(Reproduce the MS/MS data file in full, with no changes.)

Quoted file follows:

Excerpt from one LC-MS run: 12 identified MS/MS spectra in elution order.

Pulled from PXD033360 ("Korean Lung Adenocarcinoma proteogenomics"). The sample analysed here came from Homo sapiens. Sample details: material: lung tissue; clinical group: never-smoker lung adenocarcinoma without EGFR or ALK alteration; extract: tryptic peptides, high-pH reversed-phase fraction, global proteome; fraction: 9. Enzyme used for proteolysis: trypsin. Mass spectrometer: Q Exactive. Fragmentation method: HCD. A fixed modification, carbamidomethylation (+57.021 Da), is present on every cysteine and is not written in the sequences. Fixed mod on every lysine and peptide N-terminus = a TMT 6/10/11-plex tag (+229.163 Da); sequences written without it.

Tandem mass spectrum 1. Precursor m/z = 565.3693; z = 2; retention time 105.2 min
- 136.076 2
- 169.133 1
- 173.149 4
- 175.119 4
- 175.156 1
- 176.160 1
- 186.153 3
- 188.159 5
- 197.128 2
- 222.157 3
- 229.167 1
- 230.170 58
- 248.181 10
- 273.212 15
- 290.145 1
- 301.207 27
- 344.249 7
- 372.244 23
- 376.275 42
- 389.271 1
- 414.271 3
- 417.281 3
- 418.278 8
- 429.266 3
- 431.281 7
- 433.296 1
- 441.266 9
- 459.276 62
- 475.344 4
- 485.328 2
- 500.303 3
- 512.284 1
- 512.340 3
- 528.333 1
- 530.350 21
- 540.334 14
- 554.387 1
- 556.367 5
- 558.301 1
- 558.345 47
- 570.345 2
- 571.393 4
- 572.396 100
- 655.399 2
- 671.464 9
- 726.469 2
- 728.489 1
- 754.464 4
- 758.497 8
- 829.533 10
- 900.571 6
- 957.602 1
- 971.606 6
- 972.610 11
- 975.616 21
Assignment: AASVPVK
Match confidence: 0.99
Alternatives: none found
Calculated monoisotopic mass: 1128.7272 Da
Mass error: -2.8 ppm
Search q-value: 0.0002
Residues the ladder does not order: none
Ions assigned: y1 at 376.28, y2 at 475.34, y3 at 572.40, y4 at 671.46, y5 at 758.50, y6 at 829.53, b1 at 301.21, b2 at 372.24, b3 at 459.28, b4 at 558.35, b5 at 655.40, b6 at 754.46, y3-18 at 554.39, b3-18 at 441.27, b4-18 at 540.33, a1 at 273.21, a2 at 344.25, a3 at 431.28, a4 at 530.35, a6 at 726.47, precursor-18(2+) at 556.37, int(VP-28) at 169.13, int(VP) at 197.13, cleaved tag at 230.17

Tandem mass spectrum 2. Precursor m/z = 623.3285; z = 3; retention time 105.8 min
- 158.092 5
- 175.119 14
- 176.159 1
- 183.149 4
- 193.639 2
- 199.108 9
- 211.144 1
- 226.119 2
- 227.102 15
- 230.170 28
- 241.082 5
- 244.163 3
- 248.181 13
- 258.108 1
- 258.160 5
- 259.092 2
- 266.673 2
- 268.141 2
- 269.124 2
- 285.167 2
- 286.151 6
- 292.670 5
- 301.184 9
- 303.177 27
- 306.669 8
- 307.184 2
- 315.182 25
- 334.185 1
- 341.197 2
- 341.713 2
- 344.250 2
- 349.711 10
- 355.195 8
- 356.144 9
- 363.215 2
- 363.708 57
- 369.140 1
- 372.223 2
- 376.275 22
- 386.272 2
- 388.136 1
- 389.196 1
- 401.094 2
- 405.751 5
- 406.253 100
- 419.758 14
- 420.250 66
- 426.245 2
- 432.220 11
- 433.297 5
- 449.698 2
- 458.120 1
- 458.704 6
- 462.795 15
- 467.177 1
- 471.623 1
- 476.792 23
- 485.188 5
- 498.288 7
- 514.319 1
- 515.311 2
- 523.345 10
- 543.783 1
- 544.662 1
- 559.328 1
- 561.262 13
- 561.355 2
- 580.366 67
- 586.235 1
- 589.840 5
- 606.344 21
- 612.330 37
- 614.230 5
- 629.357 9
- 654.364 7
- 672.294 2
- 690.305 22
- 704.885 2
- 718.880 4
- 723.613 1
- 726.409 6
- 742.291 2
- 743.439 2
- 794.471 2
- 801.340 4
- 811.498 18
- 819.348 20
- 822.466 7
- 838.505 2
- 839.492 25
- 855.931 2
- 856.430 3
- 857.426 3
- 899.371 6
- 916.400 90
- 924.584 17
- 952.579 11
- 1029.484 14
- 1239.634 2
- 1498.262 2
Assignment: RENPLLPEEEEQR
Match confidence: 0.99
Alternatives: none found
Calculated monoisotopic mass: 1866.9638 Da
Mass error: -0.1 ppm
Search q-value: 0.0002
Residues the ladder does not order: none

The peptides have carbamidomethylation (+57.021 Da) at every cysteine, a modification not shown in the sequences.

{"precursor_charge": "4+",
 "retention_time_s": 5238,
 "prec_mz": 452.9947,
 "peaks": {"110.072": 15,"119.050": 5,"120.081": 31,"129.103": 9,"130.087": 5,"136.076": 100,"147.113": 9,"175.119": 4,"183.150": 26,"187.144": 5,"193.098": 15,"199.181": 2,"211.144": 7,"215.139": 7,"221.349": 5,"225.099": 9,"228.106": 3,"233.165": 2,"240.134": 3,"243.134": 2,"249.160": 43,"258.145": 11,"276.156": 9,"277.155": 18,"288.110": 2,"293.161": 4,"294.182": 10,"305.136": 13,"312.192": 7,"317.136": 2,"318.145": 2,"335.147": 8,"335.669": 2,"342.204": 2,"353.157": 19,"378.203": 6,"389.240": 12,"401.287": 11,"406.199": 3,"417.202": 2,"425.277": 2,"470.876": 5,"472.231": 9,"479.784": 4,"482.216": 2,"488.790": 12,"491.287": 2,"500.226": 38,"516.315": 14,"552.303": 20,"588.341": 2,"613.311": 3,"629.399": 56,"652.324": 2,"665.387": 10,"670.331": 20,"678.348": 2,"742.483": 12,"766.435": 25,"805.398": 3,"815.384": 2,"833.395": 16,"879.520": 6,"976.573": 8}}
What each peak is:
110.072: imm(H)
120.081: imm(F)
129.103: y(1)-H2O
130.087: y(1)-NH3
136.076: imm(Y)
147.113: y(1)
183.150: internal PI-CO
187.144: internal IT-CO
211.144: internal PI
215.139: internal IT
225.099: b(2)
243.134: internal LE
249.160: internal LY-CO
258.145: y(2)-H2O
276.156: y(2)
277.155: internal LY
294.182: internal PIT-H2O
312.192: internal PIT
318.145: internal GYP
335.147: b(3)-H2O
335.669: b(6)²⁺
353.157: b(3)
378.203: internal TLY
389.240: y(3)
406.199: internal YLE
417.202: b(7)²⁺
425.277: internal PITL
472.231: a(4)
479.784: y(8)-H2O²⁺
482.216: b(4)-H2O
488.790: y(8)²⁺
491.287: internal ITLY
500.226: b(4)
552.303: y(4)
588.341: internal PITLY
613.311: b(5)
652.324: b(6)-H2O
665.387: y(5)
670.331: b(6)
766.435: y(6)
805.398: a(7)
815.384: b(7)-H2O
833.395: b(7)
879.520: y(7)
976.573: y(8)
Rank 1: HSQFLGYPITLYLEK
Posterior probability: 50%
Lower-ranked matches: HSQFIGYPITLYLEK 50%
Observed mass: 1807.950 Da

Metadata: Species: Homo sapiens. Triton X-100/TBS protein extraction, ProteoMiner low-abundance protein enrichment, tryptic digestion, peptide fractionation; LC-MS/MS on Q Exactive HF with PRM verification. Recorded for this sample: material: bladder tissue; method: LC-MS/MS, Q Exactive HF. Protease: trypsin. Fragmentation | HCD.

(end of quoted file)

Excerpt from one LC-MS run: 12 identified MS/MS spectra in elution order.

Pulled from PXD033360 ("Korean Lung Adenocarcinoma proteogenomics"). The sample analysed here came from Homo sapiens. Sample details: material: lung tissue; clinical group: never-smoker lung adenocarcinoma without EGFR or ALK alteration; extract: tryptic peptides, high-pH reversed-phase fraction, global proteome; fraction: 9. Enzyme used for proteolysis: trypsin. Mass spectrometer: Q Exactive. Fragmentation method: HCD. A fixed modification, carbamidomethylation (+57.021 Da), is present on every cysteine and is not written in the sequences. Fixed mod on every lysine and peptide N-terminus = a TMT 6/10/11-plex tag (+229.163 Da); sequences written without it.

Tandem mass spectrum 1. Precursor m/z = 565.3693; z = 2; retention time 105.2 min
- 136.076 2
- 169.133 1
- 173.149 4
- 175.119 4
- 175.156 1
- 176.160 1
- 186.153 3
- 188.159 5
- 197.128 2
- 222.157 3
- 229.167 1
- 230.170 58
- 248.181 10
- 273.212 15
- 290.145 1
- 301.207 27
- 344.249 7
- 372.244 23
- 376.275 42
- 389.271 1
- 414.271 3
- 417.281 3
- 418.278 8
- 429.266 3
- 431.281 7
- 433.296 1
- 441.266 9
- 459.276 62
- 475.344 4
- 485.328 2
- 500.303 3
- 512.284 1
- 512.340 3
- 528.333 1
- 530.350 21
- 540.334 14
- 554.387 1
- 556.367 5
- 558.301 1
- 558.345 47
- 570.345 2
- 571.393 4
- 572.396 100
- 655.399 2
- 671.464 9
- 726.469 2
- 728.489 1
- 754.464 4
- 758.497 8
- 829.533 10
- 900.571 6
- 957.602 1
- 971.606 6
- 972.610 11
- 975.616 21
Assignment: AASVPVK
Match confidence: 0.99
Alternatives: none found
Calculated monoisotopic mass: 1128.7272 Da
Mass error: -2.8 ppm
Search q-value: 0.0002
Residues the ladder does not order: none
Ions assigned: y1 at 376.28, y2 at 475.34, y3 at 572.40, y4 at 671.46, y5 at 758.50, y6 at 829.53, b1 at 301.21, b2 at 372.24, b3 at 459.28, b4 at 558.35, b5 at 655.40, b6 at 754.46, y3-18 at 554.39, b3-18 at 441.27, b4-18 at 540.33, a1 at 273.21, a2 at 344.25, a3 at 431.28, a4 at 530.35, a6 at 726.47, precursor-18(2+) at 556.37, int(VP-28) at 169.13, int(VP) at 197.13, cleaved tag at 230.17

Tandem mass spectrum 2. Precursor m/z = 623.3285; z = 3; retention time 105.8 min
- 158.092 5
- 175.119 14
- 176.159 1
- 183.149 4
- 193.639 2
- 199.108 9
- 211.144 1
- 226.119 2
- 227.102 15
- 230.170 28
- 241.082 5
- 244.163 3
- 248.181 13
- 258.108 1
- 258.160 5
- 259.092 2
- 266.673 2
- 268.141 2
- 269.124 2
- 285.167 2
- 286.151 6
- 292.670 5
- 301.184 9
- 303.177 27
- 306.669 8
- 307.184 2
- 315.182 25
- 334.185 1
- 341.197 2
- 341.713 2
- 344.250 2
- 349.711 10
- 355.195 8
- 356.144 9
- 363.215 2
- 363.708 57
- 369.140 1
- 372.223 2
- 376.275 22
- 386.272 2
- 388.136 1
- 389.196 1
- 401.094 2
- 405.751 5
- 406.253 100
- 419.758 14
- 420.250 66
- 426.245 2
- 432.220 11
- 433.297 5
- 449.698 2
- 458.120 1
- 458.704 6
- 462.795 15
- 467.177 1
- 471.623 1
- 476.792 23
- 485.188 5
- 498.288 7
- 514.319 1
- 515.311 2
- 523.345 10
- 543.783 1
- 544.662 1
- 559.328 1
- 561.262 13
- 561.355 2
- 580.366 67
- 586.235 1
- 589.840 5
- 606.344 21
- 612.330 37
- 614.230 5
- 629.357 9
- 654.364 7
- 672.294 2
- 690.305 22
- 704.885 2
- 718.880 4
- 723.613 1
- 726.409 6
- 742.291 2
- 743.439 2
- 794.471 2
- 801.340 4
- 811.498 18
- 819.348 20
- 822.466 7
- 838.505 2
- 839.492 25
- 855.931 2
- 856.430 3
- 857.426 3
- 899.371 6
- 916.400 90
- 924.584 17
- 952.579 11
- 1029.484 14
- 1239.634 2
- 1498.262 2
Assignment: RENPLLPEEEEQR
Match confidence: 0.99
Alternatives: none found
Calculated monoisotopic mass: 1866.9638 Da
Mass error: -0.1 ppm
Search q-value: 0.0002
Residues the ladder does not order: none

The peptides have carbamidomethylation (+57.021 Da) at every cysteine, a modification not shown in the sequences.

{"precursor_charge": "4+",
 "retention_time_s": 5238,
 "prec_mz": 452.9947,
 "peaks": {"110.072": 15,"119.050": 5,"120.081": 31,"129.103": 9,"130.087": 5,"136.076": 100,"147.113": 9,"175.119": 4,"183.150": 26,"187.144": 5,"193.098": 15,"199.181": 2,"211.144": 7,"215.139": 7,"221.349": 5,"225.099": 9,"228.106": 3,"233.165": 2,"240.134": 3,"243.134": 2,"249.160": 43,"258.145": 11,"276.156": 9,"277.155": 18,"288.110": 2,"293.161": 4,"294.182": 10,"305.136": 13,"312.192": 7,"317.136": 2,"318.145": 2,"335.147": 8,"335.669": 2,"342.204": 2,"353.157": 19,"378.203": 6,"389.240": 12,"401.287": 11,"406.199": 3,"417.202": 2,"425.277": 2,"470.876": 5,"472.231": 9,"479.784": 4,"482.216": 2,"488.790": 12,"491.287": 2,"500.226": 38,"516.315": 14,"552.303": 20,"588.341": 2,"613.311": 3,"629.399": 56,"652.324": 2,"665.387": 10,"670.331": 20,"678.348": 2,"742.483": 12,"766.435": 25,"805.398": 3,"815.384": 2,"833.395": 16,"879.520": 6,"976.573": 8}}
What each peak is:
110.072: imm(H)
120.081: imm(F)
129.103: y(1)-H2O
130.087: y(1)-NH3
136.076: imm(Y)
147.113: y(1)
183.150: internal PI-CO
187.144: internal IT-CO
211.144: internal PI
215.139: internal IT
225.099: b(2)
243.134: internal LE
249.160: internal LY-CO
258.145: y(2)-H2O
276.156: y(2)
277.155: internal LY
294.182: internal PIT-H2O
312.192: internal PIT
318.145: internal GYP
335.147: b(3)-H2O
335.669: b(6)²⁺
353.157: b(3)
378.203: internal TLY
389.240: y(3)
406.199: internal YLE
417.202: b(7)²⁺
425.277: internal PITL
472.231: a(4)
479.784: y(8)-H2O²⁺
482.216: b(4)-H2O
488.790: y(8)²⁺
491.287: internal ITLY
500.226: b(4)
552.303: y(4)
588.341: internal PITLY
613.311: b(5)
652.324: b(6)-H2O
665.387: y(5)
670.331: b(6)
766.435: y(6)
805.398: a(7)
815.384: b(7)-H2O
833.395: b(7)
879.520: y(7)
976.573: y(8)
Rank 1: HSQFLGYPITLYLEK
Posterior probability: 50%
Lower-ranked matches: HSQFIGYPITLYLEK 50%
Observed mass: 1807.950 Da

Metadata: Species: Homo sapiens. Triton X-100/TBS protein extraction, ProteoMiner low-abundance protein enrichment, tryptic digestion, peptide fractionation; LC-MS/MS on Q Exactive HF with PRM verification. Recorded for this sample: material: bladder tissue; method: LC-MS/MS, Q Exactive HF. Protease: trypsin. Fragmentation | HCD.